To illustrate the Sayers and Kachanov (1991) crack-influence parameter method,
consider the situation in which all the cracks in the system
have the same vertical (or *z*-)axis of symmetry. (We use 1,2,3 and x,y,z
notation interchangeably for the axes.) Then, the cracked/fractured
system is not isotropic, and we have the first-order
compliance correction matrix for horizontal fractures, which is:

(9) |

Now it is also not difficult to see that, if the cracks were oriented
instead so that all their normals were pointed horizontally along the
*x*-axis, then we would have one permutation of this matrix and, if
instead they were all pointed horizontally along the *y*-axis, then we
would have a third permutation of the matrix. To obtain an
isotropic compliance correction matrix, we can simply average these three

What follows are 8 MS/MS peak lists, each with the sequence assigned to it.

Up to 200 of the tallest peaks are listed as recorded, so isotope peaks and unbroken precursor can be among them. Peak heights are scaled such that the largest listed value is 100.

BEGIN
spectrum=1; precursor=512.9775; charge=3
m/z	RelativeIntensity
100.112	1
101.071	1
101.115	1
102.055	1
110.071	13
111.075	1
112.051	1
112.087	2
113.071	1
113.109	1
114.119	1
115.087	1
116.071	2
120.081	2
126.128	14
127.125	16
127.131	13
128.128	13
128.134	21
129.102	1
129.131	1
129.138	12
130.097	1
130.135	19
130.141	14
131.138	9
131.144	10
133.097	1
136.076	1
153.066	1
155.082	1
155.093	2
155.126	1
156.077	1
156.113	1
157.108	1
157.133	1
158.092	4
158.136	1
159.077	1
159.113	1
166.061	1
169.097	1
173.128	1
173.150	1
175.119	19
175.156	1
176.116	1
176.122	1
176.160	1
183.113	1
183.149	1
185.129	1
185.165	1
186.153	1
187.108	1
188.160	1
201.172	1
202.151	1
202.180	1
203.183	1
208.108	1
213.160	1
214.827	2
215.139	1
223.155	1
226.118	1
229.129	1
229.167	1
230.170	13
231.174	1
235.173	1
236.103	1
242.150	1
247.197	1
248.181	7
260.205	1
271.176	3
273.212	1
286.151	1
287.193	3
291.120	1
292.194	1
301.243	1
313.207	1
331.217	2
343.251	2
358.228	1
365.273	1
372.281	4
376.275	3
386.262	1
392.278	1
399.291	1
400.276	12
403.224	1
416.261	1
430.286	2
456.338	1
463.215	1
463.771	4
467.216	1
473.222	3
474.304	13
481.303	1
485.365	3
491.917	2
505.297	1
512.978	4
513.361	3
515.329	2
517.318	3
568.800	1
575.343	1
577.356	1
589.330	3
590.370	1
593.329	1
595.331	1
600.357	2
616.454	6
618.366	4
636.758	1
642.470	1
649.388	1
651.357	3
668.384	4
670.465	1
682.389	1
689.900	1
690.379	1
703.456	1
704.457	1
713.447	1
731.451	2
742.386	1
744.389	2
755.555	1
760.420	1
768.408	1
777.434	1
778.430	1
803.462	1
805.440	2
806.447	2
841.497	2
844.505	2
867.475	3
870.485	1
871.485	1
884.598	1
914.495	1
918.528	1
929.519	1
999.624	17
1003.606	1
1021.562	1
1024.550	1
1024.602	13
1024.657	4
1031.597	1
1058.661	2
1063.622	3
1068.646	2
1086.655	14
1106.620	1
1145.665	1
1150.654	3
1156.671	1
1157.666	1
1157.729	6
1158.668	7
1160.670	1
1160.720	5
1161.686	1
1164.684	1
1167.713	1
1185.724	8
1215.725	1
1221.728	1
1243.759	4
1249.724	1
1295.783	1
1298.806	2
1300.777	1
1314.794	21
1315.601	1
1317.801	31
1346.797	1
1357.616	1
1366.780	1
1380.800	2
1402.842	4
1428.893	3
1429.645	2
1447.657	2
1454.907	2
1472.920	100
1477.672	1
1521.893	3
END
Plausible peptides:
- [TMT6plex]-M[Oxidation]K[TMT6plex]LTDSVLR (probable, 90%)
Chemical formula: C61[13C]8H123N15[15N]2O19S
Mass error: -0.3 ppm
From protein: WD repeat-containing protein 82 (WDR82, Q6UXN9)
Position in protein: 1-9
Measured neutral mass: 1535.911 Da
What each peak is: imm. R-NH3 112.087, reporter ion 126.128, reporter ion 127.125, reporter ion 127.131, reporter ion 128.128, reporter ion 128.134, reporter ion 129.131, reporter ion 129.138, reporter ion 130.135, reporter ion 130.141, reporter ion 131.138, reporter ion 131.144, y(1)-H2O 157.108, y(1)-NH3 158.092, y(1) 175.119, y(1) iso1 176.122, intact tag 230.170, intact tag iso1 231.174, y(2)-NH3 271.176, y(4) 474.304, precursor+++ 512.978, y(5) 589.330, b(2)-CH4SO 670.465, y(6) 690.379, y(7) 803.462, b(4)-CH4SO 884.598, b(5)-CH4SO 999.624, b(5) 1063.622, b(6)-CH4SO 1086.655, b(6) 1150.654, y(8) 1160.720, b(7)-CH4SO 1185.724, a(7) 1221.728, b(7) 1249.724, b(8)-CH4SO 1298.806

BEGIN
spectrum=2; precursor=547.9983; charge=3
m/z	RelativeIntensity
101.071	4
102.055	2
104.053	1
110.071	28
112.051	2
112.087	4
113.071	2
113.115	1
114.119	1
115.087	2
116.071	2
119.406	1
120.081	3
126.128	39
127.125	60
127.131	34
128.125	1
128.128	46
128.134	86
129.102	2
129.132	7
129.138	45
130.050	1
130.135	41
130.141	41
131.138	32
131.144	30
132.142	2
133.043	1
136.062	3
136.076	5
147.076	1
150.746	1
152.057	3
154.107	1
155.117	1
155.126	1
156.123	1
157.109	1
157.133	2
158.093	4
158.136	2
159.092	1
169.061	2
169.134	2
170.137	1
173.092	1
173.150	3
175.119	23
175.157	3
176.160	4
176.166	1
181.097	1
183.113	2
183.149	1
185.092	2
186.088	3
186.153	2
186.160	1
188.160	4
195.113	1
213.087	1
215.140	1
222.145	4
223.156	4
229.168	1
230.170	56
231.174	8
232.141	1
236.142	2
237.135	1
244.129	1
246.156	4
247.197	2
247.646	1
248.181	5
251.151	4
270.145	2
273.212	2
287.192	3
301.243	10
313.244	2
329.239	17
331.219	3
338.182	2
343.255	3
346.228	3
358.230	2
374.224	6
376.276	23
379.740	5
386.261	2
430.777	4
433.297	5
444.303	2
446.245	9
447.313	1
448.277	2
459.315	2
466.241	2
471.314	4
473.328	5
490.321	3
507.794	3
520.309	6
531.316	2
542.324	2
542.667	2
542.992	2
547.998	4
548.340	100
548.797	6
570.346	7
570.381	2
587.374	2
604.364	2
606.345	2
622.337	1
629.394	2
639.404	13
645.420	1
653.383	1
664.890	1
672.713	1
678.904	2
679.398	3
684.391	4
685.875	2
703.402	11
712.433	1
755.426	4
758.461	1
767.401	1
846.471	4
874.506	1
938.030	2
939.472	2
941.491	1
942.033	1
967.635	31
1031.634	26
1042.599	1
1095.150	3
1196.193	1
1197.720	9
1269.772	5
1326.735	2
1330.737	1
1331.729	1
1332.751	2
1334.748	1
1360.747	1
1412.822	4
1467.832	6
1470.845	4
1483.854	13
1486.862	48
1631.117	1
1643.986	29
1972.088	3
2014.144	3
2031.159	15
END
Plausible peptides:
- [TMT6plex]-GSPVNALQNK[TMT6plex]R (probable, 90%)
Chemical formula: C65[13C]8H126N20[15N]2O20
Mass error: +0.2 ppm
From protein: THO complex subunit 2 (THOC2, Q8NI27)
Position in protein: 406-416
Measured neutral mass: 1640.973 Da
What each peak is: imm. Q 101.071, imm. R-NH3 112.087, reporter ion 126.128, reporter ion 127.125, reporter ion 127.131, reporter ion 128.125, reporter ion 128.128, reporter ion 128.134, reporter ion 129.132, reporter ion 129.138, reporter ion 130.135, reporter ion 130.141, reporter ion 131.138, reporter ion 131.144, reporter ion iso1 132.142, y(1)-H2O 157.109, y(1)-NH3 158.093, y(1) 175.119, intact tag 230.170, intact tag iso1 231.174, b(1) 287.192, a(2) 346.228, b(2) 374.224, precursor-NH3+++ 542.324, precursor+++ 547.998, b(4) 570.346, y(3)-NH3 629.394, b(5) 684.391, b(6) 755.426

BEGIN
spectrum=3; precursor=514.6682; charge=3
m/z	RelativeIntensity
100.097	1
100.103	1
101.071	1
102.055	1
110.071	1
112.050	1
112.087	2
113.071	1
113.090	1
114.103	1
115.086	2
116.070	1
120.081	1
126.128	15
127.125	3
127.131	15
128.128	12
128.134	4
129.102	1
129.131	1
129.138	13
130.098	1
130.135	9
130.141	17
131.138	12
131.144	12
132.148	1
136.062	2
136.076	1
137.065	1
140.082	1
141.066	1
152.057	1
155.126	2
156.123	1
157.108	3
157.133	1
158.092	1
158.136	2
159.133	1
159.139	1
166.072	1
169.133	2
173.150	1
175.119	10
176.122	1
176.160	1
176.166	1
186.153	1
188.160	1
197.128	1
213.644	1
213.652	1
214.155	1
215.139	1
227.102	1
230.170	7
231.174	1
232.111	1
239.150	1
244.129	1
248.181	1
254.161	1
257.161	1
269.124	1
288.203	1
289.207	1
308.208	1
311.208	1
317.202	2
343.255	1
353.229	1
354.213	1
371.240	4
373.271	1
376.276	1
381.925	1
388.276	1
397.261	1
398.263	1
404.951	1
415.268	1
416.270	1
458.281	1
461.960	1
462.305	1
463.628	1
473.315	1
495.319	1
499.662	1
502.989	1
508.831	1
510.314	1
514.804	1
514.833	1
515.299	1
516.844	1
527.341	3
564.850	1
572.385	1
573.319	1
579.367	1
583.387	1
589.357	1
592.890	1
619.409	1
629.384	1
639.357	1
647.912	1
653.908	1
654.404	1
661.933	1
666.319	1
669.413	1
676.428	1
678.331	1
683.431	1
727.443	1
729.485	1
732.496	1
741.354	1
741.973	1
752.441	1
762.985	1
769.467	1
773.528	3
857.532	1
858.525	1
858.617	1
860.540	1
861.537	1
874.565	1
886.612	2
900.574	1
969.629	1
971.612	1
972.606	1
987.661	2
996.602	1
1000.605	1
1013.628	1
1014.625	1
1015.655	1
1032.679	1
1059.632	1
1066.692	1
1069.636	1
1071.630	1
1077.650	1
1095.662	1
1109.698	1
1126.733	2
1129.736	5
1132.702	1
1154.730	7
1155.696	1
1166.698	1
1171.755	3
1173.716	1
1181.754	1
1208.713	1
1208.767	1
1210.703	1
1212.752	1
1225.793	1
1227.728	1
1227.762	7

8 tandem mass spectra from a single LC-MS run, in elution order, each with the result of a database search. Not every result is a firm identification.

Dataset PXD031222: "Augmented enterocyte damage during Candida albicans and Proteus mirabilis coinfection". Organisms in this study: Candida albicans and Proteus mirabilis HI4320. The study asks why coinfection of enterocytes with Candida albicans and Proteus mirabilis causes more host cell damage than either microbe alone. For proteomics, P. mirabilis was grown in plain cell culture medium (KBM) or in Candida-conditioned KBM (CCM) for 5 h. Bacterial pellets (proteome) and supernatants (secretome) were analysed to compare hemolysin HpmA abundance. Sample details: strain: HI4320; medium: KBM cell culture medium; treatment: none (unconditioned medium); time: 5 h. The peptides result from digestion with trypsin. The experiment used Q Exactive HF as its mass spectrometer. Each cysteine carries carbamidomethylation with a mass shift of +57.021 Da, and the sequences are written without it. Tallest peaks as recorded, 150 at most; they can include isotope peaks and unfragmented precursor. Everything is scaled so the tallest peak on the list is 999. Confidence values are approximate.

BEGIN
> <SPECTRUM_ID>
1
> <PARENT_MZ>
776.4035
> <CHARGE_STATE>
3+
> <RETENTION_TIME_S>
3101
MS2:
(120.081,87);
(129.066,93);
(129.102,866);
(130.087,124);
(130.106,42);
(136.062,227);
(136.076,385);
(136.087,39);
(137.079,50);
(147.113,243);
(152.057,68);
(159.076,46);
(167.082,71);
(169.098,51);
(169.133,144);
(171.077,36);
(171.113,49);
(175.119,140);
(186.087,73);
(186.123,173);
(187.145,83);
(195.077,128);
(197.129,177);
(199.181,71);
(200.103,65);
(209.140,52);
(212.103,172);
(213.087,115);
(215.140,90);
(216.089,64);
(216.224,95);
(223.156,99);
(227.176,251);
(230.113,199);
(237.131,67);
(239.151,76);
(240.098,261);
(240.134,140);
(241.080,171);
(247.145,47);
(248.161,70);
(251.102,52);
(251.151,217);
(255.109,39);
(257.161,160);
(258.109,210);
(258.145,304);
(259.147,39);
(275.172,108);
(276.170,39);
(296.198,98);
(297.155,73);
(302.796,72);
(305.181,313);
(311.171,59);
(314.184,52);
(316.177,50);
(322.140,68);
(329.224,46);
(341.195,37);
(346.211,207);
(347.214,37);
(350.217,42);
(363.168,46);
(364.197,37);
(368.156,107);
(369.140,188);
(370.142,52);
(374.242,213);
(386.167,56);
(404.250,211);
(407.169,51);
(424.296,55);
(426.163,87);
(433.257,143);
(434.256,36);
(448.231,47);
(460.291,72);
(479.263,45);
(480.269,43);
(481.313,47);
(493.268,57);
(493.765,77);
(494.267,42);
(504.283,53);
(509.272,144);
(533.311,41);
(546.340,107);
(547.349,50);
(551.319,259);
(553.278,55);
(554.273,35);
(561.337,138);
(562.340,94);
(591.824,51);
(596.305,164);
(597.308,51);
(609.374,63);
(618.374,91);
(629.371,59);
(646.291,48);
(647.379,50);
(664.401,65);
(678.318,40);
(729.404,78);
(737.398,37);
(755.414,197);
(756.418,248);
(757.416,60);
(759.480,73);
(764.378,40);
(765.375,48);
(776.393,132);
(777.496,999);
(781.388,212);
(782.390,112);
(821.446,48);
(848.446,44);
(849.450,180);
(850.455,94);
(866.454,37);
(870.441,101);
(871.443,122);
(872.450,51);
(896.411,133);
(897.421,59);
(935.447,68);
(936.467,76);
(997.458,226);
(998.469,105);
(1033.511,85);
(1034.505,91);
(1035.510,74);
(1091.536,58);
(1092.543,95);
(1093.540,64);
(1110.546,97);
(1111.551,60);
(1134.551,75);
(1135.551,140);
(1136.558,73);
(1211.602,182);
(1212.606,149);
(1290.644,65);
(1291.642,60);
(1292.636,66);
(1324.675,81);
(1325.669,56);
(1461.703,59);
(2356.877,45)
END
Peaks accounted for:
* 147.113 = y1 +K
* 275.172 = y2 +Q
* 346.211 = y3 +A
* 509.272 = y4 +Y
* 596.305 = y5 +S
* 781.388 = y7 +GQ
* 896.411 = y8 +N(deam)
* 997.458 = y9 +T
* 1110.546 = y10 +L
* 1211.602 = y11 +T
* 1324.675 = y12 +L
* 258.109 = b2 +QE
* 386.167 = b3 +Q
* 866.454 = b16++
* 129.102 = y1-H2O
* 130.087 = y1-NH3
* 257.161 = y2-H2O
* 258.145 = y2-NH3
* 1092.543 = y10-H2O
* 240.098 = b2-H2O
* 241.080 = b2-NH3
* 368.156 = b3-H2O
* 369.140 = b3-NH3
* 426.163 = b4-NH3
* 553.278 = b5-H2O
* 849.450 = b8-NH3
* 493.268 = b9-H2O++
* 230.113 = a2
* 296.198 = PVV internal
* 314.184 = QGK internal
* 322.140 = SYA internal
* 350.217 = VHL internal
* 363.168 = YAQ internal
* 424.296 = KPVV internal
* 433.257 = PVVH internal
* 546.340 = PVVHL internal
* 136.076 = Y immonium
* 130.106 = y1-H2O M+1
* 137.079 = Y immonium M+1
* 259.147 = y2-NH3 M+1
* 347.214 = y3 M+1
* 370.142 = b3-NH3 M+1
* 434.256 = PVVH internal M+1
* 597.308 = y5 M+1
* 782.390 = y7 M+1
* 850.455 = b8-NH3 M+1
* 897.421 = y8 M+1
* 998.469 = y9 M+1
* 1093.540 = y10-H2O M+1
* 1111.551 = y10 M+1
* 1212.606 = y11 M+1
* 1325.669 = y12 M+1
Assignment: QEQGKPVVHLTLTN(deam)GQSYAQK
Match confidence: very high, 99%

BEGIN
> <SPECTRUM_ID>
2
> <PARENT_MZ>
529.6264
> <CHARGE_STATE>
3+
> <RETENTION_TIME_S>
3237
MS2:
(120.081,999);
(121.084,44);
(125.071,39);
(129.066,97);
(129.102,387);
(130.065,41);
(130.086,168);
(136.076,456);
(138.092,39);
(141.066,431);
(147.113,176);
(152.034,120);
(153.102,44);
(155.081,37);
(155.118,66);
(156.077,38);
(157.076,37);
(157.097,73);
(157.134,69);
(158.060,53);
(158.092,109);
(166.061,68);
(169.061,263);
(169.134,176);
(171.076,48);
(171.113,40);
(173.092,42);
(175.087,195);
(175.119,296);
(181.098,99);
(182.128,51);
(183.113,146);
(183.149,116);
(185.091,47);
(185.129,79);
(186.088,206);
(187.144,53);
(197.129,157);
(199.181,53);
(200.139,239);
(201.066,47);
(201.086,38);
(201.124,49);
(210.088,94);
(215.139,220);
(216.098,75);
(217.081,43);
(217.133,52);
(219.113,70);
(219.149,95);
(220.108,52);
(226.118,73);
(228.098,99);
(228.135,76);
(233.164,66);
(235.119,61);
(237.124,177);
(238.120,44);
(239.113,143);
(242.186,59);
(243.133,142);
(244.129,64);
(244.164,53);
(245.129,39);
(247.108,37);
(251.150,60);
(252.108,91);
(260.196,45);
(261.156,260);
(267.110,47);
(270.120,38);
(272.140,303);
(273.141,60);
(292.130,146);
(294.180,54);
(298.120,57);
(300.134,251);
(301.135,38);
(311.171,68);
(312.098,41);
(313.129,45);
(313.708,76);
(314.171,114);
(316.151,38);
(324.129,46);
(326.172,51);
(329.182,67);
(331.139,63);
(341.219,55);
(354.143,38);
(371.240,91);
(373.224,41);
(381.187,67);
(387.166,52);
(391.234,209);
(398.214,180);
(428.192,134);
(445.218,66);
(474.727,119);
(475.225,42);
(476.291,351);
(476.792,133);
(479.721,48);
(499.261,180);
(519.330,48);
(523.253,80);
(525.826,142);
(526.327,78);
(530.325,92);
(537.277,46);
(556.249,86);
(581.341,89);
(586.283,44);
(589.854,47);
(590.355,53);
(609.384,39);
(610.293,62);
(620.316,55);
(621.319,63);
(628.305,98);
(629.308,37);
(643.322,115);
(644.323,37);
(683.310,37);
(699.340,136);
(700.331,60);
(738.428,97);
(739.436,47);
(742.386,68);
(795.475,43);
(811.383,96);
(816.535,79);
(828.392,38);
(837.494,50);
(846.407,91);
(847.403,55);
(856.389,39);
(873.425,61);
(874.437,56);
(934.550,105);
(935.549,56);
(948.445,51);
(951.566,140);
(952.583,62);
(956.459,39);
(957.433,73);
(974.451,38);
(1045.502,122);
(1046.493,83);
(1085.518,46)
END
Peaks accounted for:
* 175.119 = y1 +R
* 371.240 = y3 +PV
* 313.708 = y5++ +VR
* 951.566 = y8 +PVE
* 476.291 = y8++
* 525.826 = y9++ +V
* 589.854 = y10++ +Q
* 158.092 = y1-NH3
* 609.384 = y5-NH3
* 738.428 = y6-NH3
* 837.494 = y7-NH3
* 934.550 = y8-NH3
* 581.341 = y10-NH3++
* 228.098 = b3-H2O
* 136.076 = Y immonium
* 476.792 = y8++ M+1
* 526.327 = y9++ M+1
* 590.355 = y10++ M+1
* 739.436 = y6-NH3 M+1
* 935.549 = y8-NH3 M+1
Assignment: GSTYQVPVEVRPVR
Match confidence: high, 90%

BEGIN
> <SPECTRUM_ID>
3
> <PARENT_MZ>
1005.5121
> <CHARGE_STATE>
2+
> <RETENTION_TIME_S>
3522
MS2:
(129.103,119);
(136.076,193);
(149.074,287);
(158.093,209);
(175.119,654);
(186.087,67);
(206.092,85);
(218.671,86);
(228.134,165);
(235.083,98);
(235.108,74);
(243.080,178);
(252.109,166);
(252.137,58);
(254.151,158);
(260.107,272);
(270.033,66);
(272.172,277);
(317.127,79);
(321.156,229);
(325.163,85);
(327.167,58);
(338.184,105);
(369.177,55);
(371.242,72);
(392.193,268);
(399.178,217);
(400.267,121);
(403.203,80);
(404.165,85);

permutations: just add the three 's together
and then divide by three. [Note that this method of averaging,
although correct for contributions linear in , does not necessarily
work for higher order corrections (Berryman, 2007).]
This construction shows in part both the power and the simplicity of
the Sayers and Kachanov (1991) approach. The connection to the isotropic
case is of great practical importance, because it permits us to estimate the
parameters and by studying isotropic cracked/fractured
systems, using well-understood effective medium theories
(Zimmerman, 1991; Berryman and Grechka, 2006).

5/6/2007